On the ice at Fox Glacier

Seeing the glaciers high up in the mountains on either side of the Matukituki Valley gave us a strong urge to have a closer look at one of these incredible natural phenomena, so we left Wanaka and headed over Haast Pass to the We(s)t Coast of New Zealand where the two largest glaciers in the country , Franz Joseph and Fox, lie within 20km of each other. It is possible to go on guided walks on both glaciers; we opted for Fox Glacier because it was closest to another walk that we had planned deep into the Southern Alps up the Copland Valley. Moreover, most glaciers in the world are at present in full retreat as temperatures rise; for the past 14 months the Fox Glacier has advanced, giving it a unique status.

Sunset on Mt Tasman (3500m) and Mt Cook (3800m)

Rose-tinted cloud on Mt Copland as the sun sets in the Tasman Sea

The evening we arrived, the low clouds that had hidden the Southern Alps from view cleared away to reveal the snow-capped peaks of Mts Cook and Tasman, New Zealands two highest mountains, towering above the lower ranges. All augured well for our walk on the ice.


Fox Glacier

The sun shone brightly as we headed of in the old Bedford bus, kitted out with our crampons and glacier climbing gear. At Fox Glacier, day trips are limited to 12 people per guide and Nigel was the leader for our eclectic bunch of Australian, American, British, Canadian, German and Israeli ice-trampers. We headed off along the morain from the carpark, past the point where the glacier had reached 30 years ago, before climbing up into rain forest that has regenerated on the steep sides of the glacial valley over that period. Crossing an exposed bluff with impressive views over the middle and lower parts of Fox Glacier, we dropped steeply down to the edge of the ice about 500m above its terminal face.

Fox River valley - where the glacier used to be
250 years ago

Upper icefall of the Fox Glacier

Edge of the glacier - morain on the left,
ice on the right

Half-day walkers climbing up onto
the glacier

From here we climbed up steps cut into the ice to reach a point where we put on crampons, grabbed our alpenstocks and headed off. The early part of the walk was on pre-cut steps, put in place for the half-day guided walks.

(NB if you really want to experience the glacier you will be disappointed by the half-day walks, which virtually enable you to stand on the ice and little else - the full day walk allows you to spend several hours on the ice and, although less than 2 km is covered, you reach areas where the power and size of the glacier can be really appreciated. Even the guides cannot get through the lower ice fall).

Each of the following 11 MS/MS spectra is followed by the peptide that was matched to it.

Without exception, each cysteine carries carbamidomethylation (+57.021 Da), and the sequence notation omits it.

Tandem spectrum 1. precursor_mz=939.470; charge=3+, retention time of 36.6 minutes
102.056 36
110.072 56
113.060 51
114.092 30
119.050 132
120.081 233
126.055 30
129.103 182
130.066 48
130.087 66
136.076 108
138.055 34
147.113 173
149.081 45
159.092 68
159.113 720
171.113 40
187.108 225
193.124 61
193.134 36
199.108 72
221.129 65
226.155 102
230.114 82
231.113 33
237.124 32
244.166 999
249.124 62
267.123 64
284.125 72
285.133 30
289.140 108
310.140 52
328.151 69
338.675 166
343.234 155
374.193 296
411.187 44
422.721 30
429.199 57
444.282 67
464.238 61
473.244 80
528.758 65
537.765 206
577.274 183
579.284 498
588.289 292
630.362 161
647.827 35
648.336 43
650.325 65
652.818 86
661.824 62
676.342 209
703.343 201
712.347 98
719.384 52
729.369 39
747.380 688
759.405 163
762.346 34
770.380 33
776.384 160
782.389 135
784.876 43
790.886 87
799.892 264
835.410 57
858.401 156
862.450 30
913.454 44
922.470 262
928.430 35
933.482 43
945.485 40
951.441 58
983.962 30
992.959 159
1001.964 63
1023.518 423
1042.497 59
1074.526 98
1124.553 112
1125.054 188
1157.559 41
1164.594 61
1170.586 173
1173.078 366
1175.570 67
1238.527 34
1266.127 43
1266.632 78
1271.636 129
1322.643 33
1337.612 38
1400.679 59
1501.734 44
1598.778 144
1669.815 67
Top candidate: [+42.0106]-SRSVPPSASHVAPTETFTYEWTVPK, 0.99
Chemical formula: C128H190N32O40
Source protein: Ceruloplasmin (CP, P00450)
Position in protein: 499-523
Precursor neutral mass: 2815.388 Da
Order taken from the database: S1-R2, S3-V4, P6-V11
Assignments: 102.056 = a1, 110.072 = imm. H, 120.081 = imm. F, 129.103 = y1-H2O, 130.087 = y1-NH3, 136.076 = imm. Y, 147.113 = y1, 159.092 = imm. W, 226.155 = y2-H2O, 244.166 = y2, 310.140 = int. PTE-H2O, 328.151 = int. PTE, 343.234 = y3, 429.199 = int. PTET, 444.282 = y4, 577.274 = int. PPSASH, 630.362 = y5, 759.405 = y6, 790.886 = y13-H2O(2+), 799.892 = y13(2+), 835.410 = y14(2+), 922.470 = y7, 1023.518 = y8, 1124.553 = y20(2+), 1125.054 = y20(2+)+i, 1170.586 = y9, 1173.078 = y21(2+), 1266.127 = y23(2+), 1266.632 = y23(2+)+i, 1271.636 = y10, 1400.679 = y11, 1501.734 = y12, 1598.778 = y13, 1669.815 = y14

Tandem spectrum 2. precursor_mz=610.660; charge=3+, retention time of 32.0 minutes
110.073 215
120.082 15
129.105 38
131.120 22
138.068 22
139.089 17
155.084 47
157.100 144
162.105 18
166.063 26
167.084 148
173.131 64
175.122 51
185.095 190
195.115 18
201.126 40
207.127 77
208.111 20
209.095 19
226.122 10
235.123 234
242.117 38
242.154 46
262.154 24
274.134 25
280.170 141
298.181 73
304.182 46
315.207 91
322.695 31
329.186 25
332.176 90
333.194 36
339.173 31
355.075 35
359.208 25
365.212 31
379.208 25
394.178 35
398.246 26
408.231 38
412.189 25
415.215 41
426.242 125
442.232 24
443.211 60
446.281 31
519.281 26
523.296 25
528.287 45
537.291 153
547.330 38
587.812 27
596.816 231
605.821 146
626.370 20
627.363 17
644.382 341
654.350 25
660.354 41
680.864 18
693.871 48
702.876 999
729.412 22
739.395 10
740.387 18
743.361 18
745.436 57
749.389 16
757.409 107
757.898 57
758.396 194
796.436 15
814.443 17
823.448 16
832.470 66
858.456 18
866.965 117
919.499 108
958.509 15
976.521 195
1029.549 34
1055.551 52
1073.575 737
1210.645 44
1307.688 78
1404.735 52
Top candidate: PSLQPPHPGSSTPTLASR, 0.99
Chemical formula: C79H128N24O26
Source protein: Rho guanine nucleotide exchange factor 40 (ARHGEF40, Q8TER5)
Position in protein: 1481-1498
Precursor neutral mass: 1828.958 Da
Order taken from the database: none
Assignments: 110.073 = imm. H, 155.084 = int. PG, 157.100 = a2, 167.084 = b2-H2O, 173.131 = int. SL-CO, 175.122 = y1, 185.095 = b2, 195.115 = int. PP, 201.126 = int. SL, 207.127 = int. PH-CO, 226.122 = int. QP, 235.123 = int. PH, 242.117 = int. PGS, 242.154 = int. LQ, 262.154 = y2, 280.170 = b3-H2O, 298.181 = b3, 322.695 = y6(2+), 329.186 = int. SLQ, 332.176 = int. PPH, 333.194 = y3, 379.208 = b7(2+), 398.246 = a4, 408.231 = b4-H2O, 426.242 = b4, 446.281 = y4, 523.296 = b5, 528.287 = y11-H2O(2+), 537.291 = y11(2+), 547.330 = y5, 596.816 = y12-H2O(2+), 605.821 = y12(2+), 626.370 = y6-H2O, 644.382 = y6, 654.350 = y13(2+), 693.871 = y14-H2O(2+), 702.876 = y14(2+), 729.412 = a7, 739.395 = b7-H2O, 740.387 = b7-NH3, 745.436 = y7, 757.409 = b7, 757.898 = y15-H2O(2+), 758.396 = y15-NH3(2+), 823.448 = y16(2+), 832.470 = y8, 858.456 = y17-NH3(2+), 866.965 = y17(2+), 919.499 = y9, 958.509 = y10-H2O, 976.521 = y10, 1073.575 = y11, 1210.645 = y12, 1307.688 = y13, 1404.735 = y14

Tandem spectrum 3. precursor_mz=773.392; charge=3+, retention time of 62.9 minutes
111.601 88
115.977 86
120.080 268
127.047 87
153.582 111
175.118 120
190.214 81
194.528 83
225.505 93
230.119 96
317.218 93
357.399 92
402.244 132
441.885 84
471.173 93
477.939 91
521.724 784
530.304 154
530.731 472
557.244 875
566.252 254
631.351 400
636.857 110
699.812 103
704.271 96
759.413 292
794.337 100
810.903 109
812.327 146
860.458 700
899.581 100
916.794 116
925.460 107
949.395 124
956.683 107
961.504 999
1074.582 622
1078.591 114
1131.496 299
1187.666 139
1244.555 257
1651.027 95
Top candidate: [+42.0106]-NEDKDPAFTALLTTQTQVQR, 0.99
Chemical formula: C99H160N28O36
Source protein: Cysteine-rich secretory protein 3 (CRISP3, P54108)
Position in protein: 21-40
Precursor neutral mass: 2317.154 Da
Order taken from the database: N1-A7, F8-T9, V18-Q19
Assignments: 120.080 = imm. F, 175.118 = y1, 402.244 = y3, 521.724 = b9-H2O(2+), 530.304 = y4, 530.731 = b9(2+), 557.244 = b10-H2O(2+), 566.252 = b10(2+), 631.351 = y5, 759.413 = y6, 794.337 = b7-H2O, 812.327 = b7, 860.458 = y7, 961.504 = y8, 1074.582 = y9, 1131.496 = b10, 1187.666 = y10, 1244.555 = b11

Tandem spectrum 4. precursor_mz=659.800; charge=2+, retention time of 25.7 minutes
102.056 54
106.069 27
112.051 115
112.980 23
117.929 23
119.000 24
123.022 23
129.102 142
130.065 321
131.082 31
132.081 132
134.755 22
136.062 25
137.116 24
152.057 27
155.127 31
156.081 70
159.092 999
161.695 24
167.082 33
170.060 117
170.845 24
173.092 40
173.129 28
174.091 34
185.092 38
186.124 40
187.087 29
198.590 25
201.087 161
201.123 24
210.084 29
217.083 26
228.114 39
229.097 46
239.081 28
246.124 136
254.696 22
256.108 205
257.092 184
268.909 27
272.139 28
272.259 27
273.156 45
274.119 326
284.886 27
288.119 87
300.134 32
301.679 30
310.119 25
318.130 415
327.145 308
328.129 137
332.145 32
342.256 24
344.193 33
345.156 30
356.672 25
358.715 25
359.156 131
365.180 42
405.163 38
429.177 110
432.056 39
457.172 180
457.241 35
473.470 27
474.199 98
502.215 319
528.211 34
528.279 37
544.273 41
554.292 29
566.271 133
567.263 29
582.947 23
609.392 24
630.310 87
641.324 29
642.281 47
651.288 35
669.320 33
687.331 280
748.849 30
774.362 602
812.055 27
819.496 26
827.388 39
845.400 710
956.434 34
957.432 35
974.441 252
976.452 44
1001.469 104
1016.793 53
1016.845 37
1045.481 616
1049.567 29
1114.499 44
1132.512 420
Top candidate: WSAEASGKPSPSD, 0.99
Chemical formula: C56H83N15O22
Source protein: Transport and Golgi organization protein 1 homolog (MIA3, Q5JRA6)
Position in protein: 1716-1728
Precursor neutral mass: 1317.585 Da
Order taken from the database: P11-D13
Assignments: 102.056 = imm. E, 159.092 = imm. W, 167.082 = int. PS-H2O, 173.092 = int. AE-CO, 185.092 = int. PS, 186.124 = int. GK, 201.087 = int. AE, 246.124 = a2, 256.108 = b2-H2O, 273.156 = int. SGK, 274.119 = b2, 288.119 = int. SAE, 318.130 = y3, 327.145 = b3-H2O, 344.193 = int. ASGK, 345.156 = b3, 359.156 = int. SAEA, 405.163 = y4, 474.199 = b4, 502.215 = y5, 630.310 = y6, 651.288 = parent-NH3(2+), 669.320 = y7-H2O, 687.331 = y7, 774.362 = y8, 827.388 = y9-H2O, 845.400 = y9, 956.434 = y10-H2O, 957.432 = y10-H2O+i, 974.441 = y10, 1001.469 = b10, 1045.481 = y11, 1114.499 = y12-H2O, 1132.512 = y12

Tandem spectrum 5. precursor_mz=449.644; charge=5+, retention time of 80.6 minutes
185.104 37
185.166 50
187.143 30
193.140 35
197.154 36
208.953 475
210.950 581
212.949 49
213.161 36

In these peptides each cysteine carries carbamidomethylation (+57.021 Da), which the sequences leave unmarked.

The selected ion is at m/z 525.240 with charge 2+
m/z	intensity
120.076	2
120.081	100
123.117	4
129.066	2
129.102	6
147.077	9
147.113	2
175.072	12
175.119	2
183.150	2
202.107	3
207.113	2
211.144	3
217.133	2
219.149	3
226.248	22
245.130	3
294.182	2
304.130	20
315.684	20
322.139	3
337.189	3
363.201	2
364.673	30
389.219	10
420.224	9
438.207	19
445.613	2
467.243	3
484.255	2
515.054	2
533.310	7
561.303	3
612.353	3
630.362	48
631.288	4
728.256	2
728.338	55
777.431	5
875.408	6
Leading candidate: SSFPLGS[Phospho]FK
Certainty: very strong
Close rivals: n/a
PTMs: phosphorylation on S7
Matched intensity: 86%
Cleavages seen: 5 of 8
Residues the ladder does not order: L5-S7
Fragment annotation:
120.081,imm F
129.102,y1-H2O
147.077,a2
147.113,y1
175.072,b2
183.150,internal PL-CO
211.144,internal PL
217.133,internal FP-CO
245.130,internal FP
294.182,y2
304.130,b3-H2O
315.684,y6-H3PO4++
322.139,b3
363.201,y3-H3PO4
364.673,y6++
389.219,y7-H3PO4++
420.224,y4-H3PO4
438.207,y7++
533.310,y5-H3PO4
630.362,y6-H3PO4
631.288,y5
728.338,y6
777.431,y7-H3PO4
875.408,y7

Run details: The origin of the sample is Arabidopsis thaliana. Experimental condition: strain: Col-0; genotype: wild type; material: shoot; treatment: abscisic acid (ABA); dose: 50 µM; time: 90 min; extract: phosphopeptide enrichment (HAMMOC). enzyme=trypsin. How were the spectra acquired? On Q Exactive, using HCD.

Finally on the ice

Leaving the cut-steps and half-day walkers behind, Nigel led us out into a world of crevasses, moulins, ice-caves and seracs, of ice covered with rock frome fine grey sand to large boulders, and ice of the purest white and translucent shades of blue, contorted, cracked and lifted into a frozen maze of incredible beauty.

For a brief couple of hours we were part of this immense river of ice moving down the steep glacial valley at an average 1m per day as it is squeezed like toothpaste out from its 30 square kilometre basin under Mts Cook and Tasman by the pressure of 30m of snow each year.

Put on your sunglasses and join us on the ice at Fox Glacier.

Heading up the glacier

The big iceblock

Looking back down to the valley below

Looking down a deep moulin

Path through a shallow crevasse

Midway rest stop

Inside the ice cave


Continuing the climb up the glacier


Nello going down into the ice-cave

Nigel leads us up and on (Serac Falls on the left)

Seracs of the lower icefall

Close-up of the seracs (up to 15m tall)

Fox Glacier icescape

Descending the glacier

Jumble of iceblocks near the terminal of the glacier

Ice castle

Eventually we descended and, leaving the glacier, followed the lateral morain down to the ice-block jumble of terminus, where the occasional crash of large blocks of ice or boulders served as a reminder of what an active and potentially dangerous place a glacier is.

Valley of the Fox River

Lichen covered boulders on the lateral morain

The tremendous pressure near the glacier terminal

The images here barely do the glacier justice, but do give a sense of the power and surreal beauty of this frozen landscape. Moreover, these images will never be quite the same. Should you come to visit, you will be faced with a new icescape, transformed by the immense pressure and forces on the glacier due to the eternal battle between gravity and friction.

Thanks, Nigel, for being an excellent guide and sharing your knowledge and love of this great place.

Fox River exiting from a cave in the 60m high
terminus with blocks of freshly fallen ice